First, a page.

Summary of Phil Knight, MBA ’62, Co-founder and Chairman Emeritus, Nike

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00:00:00 - 00:35:00

Phil Knight, the co-founder and Chairman Emeritus of Nike, reflects on his time at Stanford where he focused on entrepreneurship, believing in his ideas despite facing doubts. He also talks about the early days of Nike and the importance of attitude and belief in entrepreneurship. Knight stresses the importance of maintaining a winning culture as an organisation grows, using Nike as an example. He also discusses Nike's partnership with Michael Jordan and the significance of good advertising, improving products, and working collaboratively. Lastly, Knight reflects on how Nike successfully overcame the sweatshop crisis of the late 90s and advises entrepreneurs to find and love their niche.

  • 00:00:00 In this section, the interviewer shares the story of how he convinced Phil Knight to do the interview. He stalked Phil outside of McDonald Hall for 40 minutes to convince him to do the interview with him. Phil reflects on how he feels coming back to the campus after almost 60 years and talks about how it's like stepping back in history and remembering when he had the whole world ahead of him. He describes himself as someone who thought an extrovert was the person who stared at other people's shoes and that the MBA program was a time for him to grow and chase what he was going to become.
  • 00:05:00 In this section, Phil Knight, co-founder and Chairman Emeritus of Nike, discusses his time at Stanford, where he focused on entrepreneurship under the guidance of professors that inspired him. He recalls a term project in which he proposed a shoe company that would create lightweight shoes, filling a gap in the market. Although he faced many doubts, he enjoyed what he was doing and believed in the product, eventually generating support from others. Knight also remembers his trips to Asia, where he brokered his first shoe import deal at the age of 24 without knowing the culture or language, demonstrating his ability to embrace hustle and take risks.
  • 00:10:00 In this section, Phil Knight reflects on the early days of Nike and the importance of belief and attitude in entrepreneurship. He talks about how he overcame his own shyness and uncertainty by believing in the idea and taking chances, and how his former track coach and co-founder, Bill Bowerman, was a hero and mentor to him. He also discusses the early team at Nike, which he called "buttheads," and how their complementary abilities and unwavering belief in the company helped them weather tough times and emerge successful.
  • 00:15:00 In this section, Phil Knight, co-founder and Chairman Emeritus of Nike, discusses the importance of preserving a company's winning culture when its workforce grows from a startup to a 74,000 person team. Knight believes that Nike's success is largely due to its culture, which was formed in the early days of the company and still exists today. He notes that the culture has been modified over time, but it remains a big part of Nike's strength. Knight also discusses how John McEnroe became a Nike ambassador, and why he decided to name an executive building at Nike's headquarters after the tennis player.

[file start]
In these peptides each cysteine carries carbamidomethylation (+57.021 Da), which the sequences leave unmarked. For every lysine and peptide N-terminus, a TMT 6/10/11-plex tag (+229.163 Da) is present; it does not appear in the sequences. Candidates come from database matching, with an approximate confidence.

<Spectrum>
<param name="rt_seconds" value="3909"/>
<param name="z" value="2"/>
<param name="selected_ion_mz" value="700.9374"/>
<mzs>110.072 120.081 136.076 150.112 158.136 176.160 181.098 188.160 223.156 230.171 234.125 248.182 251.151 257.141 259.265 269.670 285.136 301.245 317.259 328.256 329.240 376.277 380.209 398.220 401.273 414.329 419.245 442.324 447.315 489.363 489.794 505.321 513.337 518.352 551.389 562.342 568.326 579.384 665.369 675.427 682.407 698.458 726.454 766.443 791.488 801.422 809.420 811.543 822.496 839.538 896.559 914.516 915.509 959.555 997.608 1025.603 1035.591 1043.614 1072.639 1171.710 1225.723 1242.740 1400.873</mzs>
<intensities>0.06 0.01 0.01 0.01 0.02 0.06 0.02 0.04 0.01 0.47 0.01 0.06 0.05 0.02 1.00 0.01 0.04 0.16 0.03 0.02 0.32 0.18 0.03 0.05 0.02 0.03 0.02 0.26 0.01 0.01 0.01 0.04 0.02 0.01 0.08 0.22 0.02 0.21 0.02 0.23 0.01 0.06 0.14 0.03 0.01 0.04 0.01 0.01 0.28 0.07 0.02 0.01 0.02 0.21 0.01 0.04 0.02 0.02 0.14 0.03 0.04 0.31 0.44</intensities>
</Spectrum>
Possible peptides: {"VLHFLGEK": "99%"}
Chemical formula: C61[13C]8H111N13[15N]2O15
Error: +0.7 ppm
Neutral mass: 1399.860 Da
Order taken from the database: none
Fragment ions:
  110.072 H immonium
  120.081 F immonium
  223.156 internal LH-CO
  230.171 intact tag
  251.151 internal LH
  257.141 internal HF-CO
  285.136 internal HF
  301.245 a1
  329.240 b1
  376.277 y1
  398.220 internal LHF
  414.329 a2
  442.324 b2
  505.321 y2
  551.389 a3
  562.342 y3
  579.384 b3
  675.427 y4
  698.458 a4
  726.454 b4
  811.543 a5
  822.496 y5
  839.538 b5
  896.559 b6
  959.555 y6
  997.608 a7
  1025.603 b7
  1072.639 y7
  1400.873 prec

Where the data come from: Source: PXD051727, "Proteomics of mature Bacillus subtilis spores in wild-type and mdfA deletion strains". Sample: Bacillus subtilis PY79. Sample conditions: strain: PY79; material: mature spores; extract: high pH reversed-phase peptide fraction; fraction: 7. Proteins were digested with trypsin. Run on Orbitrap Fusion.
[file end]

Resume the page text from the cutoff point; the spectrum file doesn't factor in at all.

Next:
• 00:20:00 In this section, Phil Knight talks about Nike's partnership with Michael Jordan and how it became one of the most successful and dominant brands in marketing. Despite being criticized for overpaying Jordan when he was first signed, the distinctive red and black shoe became an instant hit after being banned in the NBA. Jordan's strong personality was reflected in their advertising campaigns, which generated immense success even long after he quit playing. Knight also talks about how Nike constantly works to improve product and advertising, with good advertising being critical. He cites their partnership with advertising firm Wieden and Kennedy, who have been able to project who Nike and their athletes are to their consumers.
  • 00:25:00 In this section, Phil Knight discusses the importance of advertising and product development in the success of Nike. He also talks about the importance of democratic and collaborative leadership styles in today's world and how even introverted individuals can use these styles to be effective leaders. Despite not being a touchy-feely person, he emphasizes the importance of communication and understanding the unique personalities of team members for effective leadership. He disagrees with the notion of politically correct communication and believes that each individual's communication style is unique, and a leader's job is to understand and adapt to that.
  • 00:30:00 In this section, Phil Knight reflects on how Nike overcame the sweatshop crisis of the late 90s, which had a negative impact on the brand. Initially, the company denied the accusations, but after a year, they changed course and took steps to become a better company over the next decade. They made a commitment to improve their factories’ conditions, and since then, their factories have been recognized as the best in the world. Knight advises entrepreneurs to find a niche they love and to be passionate about it. In a lightning round of either/or questions, Knight was asked to choose between Jordan and LeBron, but he was not ready for that question.
  • 00:35:00 In this section, Phil Knight, co-founder and Chairman Emeritus of Nike, answers a series of rapid-fire questions including preferring the Rose Bowl over the Super Bowl, a track suit over a nice suit, and choosing "just do it" over "dream crazy." He also reveals a preference for barefoot over Adidas and his admiration for The Beatles over The Rolling Stones. However, he struggles to choose between The Sopranos and Breaking Bad.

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